As far as the stand, it's a double stand, meant for a 2nd stand on bottom, it is iron as you mentioned. I did notice that some breeder tanks vary in size (example 36.2"x18.1"x16.4) depending on the brand of the tank. I assumed that the stand was specifically made for the tank and that's why it didn't fit the first time? What size tank would I be able to safely fit on bottom with proper support?
 

chromedome52

I have a double stand, but it doesn't have angle iron for the front legs. It has a bunch of fancy rolled iron at the ends, so that there is nothing blocking the front. If that is what you have, the tank should have fit. It can be tricky to get it in, as you have to go perfectly straight in and keep the tank square. If you have angle iron legs on the front, you will have to go with a smaller tank, and put a board on the lower part of the stand for the tank to sit on. A picture would answer some of my questions.

Siphon phobias are not uncommon. Some people fear sucking tank water, though IME you have to be really clumsy to do that. Some people have a problem with forgetting that the siphon is running, and accidentally draining the tank onto the floor. I have solutions to avoid both.
 

ravenxcore

I have a double stand, but it doesn't have angle iron for the front legs. It has a bunch of fancy rolled iron at the ends, so that there is nothing blocking the front. If that is what you have, the tank should have fit. It can be tricky to get it in, as you have to go perfectly straight in and keep the tank square. If you have angle iron legs on the front, you will have to go with a smaller tank, and put a board on the lower part of the stand for the tank to sit on. A picture would answer some of my questions.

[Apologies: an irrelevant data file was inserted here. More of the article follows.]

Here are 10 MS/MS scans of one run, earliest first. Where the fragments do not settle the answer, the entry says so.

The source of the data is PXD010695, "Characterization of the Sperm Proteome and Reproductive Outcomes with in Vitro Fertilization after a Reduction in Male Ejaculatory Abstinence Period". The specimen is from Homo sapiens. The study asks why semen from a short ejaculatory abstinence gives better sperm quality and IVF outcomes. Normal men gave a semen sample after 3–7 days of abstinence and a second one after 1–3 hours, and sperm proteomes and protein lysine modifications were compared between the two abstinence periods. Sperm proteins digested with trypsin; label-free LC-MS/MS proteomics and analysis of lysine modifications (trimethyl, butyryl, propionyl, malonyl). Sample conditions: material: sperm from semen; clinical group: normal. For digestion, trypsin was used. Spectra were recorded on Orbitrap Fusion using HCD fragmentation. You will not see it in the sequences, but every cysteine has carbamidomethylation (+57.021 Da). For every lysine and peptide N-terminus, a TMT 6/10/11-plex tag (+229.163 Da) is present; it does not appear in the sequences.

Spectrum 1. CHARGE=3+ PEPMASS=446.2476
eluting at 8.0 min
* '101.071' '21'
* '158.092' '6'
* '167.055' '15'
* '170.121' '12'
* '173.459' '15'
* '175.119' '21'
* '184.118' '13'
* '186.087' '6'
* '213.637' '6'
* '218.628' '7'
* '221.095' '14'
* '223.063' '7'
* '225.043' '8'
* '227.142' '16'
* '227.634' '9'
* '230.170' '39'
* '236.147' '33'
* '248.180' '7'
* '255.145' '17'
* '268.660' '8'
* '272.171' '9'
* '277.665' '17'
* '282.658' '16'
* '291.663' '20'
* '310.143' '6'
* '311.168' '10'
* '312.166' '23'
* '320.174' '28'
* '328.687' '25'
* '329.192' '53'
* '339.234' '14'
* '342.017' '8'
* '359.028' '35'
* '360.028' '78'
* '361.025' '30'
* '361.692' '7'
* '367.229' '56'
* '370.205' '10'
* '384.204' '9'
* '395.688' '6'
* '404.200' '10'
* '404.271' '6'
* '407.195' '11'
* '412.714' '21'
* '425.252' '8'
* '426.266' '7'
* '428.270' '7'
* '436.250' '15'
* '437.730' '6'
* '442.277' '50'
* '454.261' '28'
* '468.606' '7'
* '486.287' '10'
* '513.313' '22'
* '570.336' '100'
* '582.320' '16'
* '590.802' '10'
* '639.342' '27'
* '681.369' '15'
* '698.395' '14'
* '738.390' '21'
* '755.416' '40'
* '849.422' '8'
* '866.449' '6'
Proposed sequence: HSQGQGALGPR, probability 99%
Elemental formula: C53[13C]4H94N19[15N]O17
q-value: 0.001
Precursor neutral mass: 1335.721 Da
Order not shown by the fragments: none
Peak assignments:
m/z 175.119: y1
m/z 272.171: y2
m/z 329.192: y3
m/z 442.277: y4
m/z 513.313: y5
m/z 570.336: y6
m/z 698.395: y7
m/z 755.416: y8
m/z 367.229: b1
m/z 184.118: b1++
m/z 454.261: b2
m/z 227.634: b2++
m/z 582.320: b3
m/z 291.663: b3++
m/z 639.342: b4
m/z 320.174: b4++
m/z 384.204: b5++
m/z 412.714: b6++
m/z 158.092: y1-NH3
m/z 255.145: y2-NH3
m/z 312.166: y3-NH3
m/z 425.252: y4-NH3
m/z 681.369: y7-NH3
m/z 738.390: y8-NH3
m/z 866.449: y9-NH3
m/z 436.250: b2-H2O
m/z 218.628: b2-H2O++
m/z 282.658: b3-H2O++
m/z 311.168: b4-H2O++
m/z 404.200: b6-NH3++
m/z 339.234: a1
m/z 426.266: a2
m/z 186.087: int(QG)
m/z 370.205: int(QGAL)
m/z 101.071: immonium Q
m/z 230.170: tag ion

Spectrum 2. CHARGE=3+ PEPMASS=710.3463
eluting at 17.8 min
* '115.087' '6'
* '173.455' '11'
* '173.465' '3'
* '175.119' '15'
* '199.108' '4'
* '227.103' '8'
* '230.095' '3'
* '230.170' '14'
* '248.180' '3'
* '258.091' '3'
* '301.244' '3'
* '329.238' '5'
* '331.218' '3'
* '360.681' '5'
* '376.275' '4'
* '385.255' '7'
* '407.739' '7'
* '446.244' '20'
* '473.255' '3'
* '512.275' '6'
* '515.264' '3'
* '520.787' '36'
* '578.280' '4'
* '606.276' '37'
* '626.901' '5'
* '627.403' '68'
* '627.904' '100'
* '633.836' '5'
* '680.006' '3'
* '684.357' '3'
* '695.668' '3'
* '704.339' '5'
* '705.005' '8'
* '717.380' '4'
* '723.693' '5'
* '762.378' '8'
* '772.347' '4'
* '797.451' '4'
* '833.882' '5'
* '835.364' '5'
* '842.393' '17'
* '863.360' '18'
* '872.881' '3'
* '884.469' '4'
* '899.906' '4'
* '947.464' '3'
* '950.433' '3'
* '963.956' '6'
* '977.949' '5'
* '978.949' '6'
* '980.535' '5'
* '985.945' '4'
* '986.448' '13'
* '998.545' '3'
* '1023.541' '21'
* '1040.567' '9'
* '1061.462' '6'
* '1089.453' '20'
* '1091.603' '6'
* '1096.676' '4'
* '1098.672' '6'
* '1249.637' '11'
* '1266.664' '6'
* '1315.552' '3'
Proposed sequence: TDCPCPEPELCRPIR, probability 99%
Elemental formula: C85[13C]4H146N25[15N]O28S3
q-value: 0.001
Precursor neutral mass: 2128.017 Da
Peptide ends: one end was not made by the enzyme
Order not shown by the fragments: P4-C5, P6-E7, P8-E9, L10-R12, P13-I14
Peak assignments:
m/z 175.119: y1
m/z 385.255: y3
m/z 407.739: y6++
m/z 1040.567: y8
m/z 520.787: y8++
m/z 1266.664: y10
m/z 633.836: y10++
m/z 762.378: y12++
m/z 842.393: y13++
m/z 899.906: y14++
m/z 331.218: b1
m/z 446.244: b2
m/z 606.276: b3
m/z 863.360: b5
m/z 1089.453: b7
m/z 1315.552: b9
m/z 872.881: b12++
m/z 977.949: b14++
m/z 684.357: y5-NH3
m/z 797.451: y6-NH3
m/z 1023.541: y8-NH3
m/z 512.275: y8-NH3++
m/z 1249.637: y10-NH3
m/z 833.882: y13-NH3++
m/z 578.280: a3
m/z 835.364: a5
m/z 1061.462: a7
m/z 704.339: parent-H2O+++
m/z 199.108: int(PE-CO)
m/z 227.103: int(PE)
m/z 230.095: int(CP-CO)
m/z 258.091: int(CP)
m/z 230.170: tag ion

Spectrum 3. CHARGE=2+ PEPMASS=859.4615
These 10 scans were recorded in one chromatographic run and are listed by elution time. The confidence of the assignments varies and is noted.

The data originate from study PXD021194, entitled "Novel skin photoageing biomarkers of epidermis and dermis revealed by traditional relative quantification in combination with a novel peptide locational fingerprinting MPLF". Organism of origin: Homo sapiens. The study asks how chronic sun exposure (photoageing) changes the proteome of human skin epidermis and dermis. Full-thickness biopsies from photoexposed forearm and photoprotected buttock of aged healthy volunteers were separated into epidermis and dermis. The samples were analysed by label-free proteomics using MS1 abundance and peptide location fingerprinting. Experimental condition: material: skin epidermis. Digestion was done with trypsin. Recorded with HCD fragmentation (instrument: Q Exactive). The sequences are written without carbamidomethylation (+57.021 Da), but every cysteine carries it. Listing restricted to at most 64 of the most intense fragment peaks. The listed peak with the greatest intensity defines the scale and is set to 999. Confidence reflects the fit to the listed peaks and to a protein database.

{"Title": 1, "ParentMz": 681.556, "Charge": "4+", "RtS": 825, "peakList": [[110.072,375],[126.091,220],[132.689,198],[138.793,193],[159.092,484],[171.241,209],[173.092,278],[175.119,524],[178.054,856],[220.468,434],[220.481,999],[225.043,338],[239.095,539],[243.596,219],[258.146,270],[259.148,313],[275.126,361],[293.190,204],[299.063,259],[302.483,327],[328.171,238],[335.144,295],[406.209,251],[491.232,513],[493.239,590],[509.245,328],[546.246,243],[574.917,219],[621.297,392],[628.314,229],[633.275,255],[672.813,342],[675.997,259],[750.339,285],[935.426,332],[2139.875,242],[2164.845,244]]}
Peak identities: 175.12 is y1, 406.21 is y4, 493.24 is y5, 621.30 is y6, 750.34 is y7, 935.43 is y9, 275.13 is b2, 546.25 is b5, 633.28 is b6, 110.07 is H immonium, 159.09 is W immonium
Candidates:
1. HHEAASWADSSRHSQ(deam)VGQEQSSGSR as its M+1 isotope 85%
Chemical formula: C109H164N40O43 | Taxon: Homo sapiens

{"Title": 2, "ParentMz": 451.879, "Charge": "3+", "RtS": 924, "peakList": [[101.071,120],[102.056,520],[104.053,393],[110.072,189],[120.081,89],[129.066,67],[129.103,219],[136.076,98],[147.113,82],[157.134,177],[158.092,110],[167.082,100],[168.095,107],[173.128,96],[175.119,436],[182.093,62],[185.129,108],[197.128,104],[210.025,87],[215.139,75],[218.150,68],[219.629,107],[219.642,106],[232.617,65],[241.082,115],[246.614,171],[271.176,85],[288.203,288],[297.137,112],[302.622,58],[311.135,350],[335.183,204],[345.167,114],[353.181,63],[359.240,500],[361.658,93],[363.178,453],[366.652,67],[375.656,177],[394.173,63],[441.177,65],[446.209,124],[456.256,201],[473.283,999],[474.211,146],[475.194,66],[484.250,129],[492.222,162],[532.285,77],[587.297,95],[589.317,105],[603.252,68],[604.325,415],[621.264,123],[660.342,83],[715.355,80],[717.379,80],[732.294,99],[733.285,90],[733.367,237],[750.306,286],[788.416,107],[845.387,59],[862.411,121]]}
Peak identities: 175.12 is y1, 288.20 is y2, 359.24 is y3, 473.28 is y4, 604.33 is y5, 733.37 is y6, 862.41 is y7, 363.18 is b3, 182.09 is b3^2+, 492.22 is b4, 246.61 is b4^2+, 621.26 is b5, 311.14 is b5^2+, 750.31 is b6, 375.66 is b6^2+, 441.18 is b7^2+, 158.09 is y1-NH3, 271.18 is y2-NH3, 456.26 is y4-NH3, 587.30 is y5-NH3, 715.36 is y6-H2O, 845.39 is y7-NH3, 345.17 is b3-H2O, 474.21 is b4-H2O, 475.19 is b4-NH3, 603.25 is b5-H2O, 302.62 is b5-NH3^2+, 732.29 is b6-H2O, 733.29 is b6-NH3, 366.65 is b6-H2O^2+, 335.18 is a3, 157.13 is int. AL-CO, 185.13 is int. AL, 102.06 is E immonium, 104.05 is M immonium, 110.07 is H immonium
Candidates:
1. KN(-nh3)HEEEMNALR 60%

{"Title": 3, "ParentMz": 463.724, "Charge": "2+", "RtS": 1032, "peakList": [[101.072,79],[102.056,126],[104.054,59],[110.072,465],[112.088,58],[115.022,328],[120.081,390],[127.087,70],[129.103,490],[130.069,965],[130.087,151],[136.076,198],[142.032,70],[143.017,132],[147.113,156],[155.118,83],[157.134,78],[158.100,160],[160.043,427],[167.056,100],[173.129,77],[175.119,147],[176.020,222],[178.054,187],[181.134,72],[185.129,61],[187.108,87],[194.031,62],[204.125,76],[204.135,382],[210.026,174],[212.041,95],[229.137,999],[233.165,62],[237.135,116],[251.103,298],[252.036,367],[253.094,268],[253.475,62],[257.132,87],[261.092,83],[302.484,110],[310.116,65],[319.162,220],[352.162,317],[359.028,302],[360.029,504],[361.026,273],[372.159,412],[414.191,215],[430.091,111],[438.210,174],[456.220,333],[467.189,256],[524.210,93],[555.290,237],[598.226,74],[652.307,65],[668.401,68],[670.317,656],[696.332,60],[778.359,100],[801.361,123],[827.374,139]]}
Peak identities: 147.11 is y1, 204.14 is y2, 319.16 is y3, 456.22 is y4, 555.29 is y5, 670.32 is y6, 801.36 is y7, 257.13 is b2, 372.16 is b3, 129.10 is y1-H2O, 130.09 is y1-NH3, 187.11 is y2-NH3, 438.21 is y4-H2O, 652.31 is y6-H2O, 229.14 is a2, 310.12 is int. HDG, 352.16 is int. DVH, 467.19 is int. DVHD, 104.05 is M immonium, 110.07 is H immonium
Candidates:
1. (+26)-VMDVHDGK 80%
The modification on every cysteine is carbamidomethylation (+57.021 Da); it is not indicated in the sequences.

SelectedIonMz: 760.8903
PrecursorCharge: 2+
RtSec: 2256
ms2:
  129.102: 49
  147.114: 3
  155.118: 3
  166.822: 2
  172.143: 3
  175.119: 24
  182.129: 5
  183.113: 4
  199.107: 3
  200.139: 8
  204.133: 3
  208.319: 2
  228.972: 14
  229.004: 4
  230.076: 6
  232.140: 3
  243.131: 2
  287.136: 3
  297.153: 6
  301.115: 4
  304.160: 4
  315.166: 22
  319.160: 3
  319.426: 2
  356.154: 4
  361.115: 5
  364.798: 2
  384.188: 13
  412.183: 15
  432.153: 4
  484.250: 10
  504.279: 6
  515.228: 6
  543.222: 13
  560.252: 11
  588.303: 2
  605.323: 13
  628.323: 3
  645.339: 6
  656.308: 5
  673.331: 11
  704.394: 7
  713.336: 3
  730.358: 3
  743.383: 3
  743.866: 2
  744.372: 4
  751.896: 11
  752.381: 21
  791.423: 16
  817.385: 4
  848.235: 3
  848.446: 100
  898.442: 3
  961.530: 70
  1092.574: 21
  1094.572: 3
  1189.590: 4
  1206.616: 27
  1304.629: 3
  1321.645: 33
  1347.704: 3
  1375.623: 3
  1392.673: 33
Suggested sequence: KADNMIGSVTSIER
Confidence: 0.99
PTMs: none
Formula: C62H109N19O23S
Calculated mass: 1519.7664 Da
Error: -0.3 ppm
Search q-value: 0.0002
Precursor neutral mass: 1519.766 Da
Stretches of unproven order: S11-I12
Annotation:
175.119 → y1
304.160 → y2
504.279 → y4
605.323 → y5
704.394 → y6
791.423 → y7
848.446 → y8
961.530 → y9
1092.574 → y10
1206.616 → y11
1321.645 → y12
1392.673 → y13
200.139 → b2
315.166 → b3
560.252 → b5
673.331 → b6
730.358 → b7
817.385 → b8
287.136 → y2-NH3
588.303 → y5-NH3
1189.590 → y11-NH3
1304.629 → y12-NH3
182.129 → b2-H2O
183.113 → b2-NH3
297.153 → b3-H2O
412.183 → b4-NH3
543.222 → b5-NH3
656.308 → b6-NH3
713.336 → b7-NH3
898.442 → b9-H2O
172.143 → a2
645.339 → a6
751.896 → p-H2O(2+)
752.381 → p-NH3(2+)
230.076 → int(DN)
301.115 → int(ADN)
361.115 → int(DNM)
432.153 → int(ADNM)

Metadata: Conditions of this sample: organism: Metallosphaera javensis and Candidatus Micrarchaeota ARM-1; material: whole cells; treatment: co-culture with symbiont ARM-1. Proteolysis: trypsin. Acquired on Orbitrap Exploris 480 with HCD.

Siphon phobias are not uncommon. Some people fear sucking tank water, though IME you have to be really clumsy to do that. Some people have a problem with forgetting that the siphon is running, and accidentally draining the tank onto the floor. I have solutions to avoid both.

lol. I've used them before and even with the clip that's "supposed" to secure the other side of the tube to the bucket, I end up with water on my floor. In my head, it's easier to just use the bucket. My reasoning... if I use a siphon I have to fill the bucket, lift the bucket (which will now weigh around 40 lbs full), bring the bucket to the sink and dump. If I just use the bucket and dip it right into the tank, I don't have to dead lift 40lbs, I already have it at my chest level so it's easier to carry.

I'm going to have to make friends with a siphon for the new tank though since I'm going to plant it heavily. Guess there's just no way around it haha
 

Vichu

Try school of 6 melon barbs(puntius faciatus) as well peaceful and not nippy though...!
 

vikingkirken

I used to be afraid of siphons, after failures trying them in the past. But now I have a siphon with a hand pump at the end, so it's very easy to start, and no worry about sucking tank water! Definitely recommend the Python brand (I don't have the water changer, just the siphon). I also place my bucket on a chair just a little lower than the tank, so I don't have to dead lift it from the ground. Much easier that way!